BACKGROUND: Electronic nicotine delivery systems (ENDSs) are used by some smokers to reduce cigarette consumption, but their effectiveness is uncertain. We aimed to examine the extent to which ENDSs or a non-nicotine cigarette substitute influence tobacco-related toxicant exposure and cigarette consumption in smokers interested in smoking reduction. METHODS: We did a four-arm, parallel-group, randomised controlled trial at two sites in the USA (Penn State University, Hershey, PA, and Virginia Commonwealth University, Richmond, VA). We enrolled adults aged 21-65 years who smoked more than nine cigarettes per day (for at least the past year), with exhaled CO of more than 9 parts per million at screening, who were not currently using an ENDS, and who were interested in reducing smoking but not quitting. Participants were randomised (site-specific with allocation concealment; 1:1:1:1) to receive either a cartomiser-based, pen-style ENDS (eGo-style) paired with 0, 8, or 36 mg/mL liquid nicotine (participants and researchers masked to concentration) or a non-ENDS cigarette-shaped plastic tube that delivered no nicotine or aerosol (cigarette substitute; unmasked) for 24 weeks. Conditions were chosen to reflect a range of nicotine delivery including none (cigarette substitute and 0 mg/mL ENDS), low (8 mg/mL), and cigarette-like (36 mg/mL), and all conditions were paired with smoking reduction instructions. The primary outcome was concentration of the tobacco-specific carcinogen metabolite 4-(methylnitrosamino)-1-(3-pyridyl)-1-butanol (NNAL; urinary total) collected at randomisation and at 4, 12, and 24 weeks. Multiple imputation with and without covariate adjustment was used in addition to sensitivity analyses. This trial is registered with ClinicalTrials.gov, NCT02342795. FINDINGS: Between July 22, 2015, and Nov 16, 2017, 684 individuals were screened and 520 (76%) were enrolled and randomised. 188 (36%) of 520 participants were lost to follow-up by week 24; attrition did not differ by study group (39 [30%] of 130 in the cigarette substitute group, 56 [43%] of 130 in the ENDS with 0 mg/mL nicotine group, 49 [38%] of 130 in the ENDS 8 mg/mL group, and 44 [34%] of 130 in the ENDS 36 mg/mL group). Urinary total NNAL at 24 weeks in the ENDS with 36 mg/mL nicotine group was 210·80 pg/mg creatinine (95% CI 163·03-274·42) compared with 346·09 pg/mg creatinine (265·00-455·32) in the cigarette substitute group (p=0·0061). No other significant differences between groups were observed for any time point for urinary total NNAL. Serious adverse event frequency was similar across groups (12 events in 12 participants [9%] in the ENDS with 36 mg/mL nicotine group, seven events in six participants [5%] in the 8 mg/mL group, 11 events in ten participants [8%] in the 0 mg/mL group, and 13 events in 13 participants [10%] in the cigarette substitute group), and all of these were deemed unrelated or unlikely to be related to study product use. There was one death between randomisation and 24 weeks (suicide; in the ENDS with 0 mg/mL nicotine group). INTERPRETATION: Use of an ENDS with cigarette-like nicotine delivery can reduce exposure to a major pulmonary carcinogen, NNAL, even with concurrent smoking. Future ENDS trials should involve products with well characterised nicotine delivery, including those with nicotine delivery approaching that of a cigarette. FUNDING: National Institutes of Health, US Food and Drug Administration.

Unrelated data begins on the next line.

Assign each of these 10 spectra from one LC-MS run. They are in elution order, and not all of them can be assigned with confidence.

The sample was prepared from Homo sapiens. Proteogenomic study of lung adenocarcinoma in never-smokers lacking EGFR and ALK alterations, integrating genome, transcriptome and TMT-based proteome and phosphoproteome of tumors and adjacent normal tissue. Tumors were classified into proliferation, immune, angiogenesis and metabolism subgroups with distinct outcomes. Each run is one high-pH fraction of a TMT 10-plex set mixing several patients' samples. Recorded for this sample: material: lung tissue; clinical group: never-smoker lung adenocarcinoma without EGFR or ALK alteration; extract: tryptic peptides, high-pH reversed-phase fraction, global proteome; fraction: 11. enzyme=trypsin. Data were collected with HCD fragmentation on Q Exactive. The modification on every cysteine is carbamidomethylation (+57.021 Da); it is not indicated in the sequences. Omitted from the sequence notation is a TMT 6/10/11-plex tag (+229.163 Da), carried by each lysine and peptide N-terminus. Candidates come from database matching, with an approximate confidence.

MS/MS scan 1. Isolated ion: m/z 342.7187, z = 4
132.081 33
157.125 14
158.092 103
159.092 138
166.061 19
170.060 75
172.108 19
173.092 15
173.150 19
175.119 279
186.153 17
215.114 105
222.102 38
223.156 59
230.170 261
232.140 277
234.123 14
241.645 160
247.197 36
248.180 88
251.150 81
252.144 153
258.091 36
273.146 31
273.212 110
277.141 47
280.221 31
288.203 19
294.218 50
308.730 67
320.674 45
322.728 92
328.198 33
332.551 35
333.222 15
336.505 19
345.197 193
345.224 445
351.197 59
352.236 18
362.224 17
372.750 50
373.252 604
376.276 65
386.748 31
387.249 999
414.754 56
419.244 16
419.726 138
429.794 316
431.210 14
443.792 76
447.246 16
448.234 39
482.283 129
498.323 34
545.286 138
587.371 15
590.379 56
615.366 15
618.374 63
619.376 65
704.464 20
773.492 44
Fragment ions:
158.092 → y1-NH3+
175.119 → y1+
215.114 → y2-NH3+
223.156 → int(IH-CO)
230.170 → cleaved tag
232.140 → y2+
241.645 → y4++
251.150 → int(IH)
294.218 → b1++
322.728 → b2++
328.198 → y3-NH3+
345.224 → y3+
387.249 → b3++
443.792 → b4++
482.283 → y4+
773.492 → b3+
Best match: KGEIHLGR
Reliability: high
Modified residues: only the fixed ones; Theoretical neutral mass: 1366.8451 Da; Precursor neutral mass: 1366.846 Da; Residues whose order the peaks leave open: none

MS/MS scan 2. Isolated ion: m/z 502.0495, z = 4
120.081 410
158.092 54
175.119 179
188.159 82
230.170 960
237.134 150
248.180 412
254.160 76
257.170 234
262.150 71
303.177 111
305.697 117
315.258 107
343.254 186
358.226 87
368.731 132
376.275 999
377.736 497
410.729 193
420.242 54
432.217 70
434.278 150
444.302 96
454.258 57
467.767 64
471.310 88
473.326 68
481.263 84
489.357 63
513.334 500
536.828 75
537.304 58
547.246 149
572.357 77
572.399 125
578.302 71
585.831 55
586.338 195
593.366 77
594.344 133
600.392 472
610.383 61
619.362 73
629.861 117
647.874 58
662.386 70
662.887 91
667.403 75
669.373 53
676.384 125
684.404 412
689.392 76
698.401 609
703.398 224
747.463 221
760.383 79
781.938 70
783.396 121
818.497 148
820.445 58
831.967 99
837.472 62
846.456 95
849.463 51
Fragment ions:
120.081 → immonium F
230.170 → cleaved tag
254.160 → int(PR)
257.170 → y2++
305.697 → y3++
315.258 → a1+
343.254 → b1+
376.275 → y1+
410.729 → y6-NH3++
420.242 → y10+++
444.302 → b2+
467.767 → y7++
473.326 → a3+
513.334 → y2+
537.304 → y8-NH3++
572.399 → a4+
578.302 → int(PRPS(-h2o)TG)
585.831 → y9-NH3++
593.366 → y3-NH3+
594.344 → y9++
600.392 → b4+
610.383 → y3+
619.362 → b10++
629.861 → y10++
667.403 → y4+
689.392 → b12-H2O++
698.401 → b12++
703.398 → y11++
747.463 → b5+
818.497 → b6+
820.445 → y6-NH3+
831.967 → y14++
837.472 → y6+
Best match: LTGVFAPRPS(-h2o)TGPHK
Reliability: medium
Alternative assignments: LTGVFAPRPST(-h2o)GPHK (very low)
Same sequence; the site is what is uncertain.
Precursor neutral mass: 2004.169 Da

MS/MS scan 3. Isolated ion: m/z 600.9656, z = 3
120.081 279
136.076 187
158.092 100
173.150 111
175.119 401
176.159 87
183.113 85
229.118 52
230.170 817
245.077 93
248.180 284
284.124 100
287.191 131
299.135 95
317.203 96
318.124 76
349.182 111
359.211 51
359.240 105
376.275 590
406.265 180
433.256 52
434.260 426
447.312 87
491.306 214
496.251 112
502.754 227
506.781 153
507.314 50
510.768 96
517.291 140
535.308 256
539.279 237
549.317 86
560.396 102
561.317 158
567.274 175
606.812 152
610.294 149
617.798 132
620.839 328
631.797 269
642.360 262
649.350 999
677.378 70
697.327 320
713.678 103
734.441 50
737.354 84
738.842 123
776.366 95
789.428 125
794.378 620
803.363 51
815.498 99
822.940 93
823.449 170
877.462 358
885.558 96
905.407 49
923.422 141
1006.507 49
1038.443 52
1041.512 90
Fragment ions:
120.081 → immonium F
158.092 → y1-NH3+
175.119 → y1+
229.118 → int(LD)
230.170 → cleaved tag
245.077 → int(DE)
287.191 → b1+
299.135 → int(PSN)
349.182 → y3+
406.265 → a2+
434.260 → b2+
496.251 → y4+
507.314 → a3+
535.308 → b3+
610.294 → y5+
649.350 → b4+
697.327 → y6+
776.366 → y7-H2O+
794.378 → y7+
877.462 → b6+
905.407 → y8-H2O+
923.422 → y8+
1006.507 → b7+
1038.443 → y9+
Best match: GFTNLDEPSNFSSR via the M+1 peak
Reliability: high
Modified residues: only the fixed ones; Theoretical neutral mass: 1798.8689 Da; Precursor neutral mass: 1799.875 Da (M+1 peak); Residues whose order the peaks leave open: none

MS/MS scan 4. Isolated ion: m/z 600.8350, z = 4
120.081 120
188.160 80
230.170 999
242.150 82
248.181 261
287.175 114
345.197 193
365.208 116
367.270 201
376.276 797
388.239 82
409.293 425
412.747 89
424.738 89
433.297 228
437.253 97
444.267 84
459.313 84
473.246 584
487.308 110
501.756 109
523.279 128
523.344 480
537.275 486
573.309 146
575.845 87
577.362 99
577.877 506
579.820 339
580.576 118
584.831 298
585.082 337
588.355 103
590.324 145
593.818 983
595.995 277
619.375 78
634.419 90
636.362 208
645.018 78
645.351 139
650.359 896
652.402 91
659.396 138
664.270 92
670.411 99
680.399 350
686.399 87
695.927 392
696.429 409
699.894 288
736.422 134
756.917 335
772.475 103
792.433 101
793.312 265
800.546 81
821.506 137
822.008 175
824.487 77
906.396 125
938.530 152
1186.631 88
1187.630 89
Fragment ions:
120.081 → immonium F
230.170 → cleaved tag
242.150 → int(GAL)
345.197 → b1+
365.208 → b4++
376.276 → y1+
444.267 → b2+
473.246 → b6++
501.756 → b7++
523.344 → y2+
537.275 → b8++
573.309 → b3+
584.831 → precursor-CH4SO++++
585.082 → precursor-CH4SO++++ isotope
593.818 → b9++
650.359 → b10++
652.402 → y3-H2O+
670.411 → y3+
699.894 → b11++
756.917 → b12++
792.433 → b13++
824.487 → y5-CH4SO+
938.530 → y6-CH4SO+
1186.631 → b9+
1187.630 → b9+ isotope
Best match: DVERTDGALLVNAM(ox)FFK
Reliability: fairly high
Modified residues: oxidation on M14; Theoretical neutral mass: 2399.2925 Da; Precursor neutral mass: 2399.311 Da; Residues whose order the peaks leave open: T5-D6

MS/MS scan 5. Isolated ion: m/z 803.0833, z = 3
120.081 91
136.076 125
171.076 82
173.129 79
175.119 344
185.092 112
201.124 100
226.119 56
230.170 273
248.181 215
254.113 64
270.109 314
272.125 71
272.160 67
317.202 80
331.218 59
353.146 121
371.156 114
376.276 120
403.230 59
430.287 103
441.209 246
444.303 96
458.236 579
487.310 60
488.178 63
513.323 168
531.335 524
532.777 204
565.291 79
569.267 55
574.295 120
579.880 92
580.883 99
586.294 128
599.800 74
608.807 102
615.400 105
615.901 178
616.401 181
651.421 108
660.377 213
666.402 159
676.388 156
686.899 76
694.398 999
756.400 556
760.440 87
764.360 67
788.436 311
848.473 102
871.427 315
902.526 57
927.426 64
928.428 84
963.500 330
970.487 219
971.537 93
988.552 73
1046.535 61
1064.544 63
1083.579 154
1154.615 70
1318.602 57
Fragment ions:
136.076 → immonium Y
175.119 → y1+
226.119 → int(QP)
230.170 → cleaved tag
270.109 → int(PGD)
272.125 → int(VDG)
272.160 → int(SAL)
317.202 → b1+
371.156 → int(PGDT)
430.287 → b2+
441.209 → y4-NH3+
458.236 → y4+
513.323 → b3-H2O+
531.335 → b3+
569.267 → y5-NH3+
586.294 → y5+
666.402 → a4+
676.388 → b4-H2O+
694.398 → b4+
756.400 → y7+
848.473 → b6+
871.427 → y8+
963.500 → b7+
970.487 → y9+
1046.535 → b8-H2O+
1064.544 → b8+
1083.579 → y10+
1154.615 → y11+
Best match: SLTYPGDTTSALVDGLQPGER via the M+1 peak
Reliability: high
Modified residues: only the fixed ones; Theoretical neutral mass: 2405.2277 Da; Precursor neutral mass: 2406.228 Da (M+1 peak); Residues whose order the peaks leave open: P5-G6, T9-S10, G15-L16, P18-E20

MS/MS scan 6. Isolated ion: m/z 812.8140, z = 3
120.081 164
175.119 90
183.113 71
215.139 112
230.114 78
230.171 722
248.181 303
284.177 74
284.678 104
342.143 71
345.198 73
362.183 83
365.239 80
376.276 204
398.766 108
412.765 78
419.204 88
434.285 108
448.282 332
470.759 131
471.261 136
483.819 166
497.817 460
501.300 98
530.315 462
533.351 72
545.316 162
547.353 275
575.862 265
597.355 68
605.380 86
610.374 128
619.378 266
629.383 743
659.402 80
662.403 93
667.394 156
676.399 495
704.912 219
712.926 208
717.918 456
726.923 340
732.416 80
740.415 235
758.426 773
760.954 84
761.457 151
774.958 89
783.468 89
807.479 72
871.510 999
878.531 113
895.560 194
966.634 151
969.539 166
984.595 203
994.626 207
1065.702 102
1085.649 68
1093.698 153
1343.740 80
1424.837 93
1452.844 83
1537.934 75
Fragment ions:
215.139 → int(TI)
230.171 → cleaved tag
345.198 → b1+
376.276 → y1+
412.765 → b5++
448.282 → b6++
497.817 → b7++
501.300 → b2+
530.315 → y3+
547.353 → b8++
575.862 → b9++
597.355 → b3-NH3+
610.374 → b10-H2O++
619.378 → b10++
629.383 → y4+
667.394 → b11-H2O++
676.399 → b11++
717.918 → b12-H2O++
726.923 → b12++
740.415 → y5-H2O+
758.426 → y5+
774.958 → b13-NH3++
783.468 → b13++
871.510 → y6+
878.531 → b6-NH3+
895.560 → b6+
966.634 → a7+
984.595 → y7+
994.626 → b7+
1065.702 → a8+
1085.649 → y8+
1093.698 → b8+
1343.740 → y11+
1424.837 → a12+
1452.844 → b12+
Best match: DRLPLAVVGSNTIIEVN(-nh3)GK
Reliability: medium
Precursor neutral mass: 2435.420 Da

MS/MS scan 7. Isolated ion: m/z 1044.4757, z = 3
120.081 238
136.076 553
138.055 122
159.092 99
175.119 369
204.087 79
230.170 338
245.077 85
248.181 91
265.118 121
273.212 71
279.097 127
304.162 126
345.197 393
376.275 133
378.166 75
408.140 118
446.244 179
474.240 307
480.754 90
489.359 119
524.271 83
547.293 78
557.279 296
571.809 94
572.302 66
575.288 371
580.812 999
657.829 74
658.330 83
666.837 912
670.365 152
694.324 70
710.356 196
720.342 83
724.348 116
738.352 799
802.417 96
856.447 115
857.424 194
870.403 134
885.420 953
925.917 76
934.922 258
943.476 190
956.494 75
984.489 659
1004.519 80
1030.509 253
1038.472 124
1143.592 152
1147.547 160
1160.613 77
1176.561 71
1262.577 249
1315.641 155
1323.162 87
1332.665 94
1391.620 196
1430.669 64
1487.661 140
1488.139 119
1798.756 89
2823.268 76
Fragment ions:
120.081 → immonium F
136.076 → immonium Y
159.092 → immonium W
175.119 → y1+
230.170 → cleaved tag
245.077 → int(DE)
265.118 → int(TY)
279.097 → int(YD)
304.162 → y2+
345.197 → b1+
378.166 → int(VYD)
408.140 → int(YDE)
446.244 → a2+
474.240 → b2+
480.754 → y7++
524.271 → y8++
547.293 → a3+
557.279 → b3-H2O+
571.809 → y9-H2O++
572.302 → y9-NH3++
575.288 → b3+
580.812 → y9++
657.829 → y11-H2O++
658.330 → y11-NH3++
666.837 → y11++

Assuntos
Sistemas Eletrônicos de Liberação de Nicotina , Nicotina/administração & dosagem , Abandono do Hábito de Fumar/métodos , Adulto , Carcinógenos/análise , Método Duplo-Cego , Feminino , Humanos , Masculino , Pessoa de Meia-Idade , Nitrosaminas/urina
16.
JMIR Mhealth Uhealth ; 9(4): e23989, 2021 04 01.
Artigo em Inglês | MEDLINE | ID: mdl-33792551

RESUMO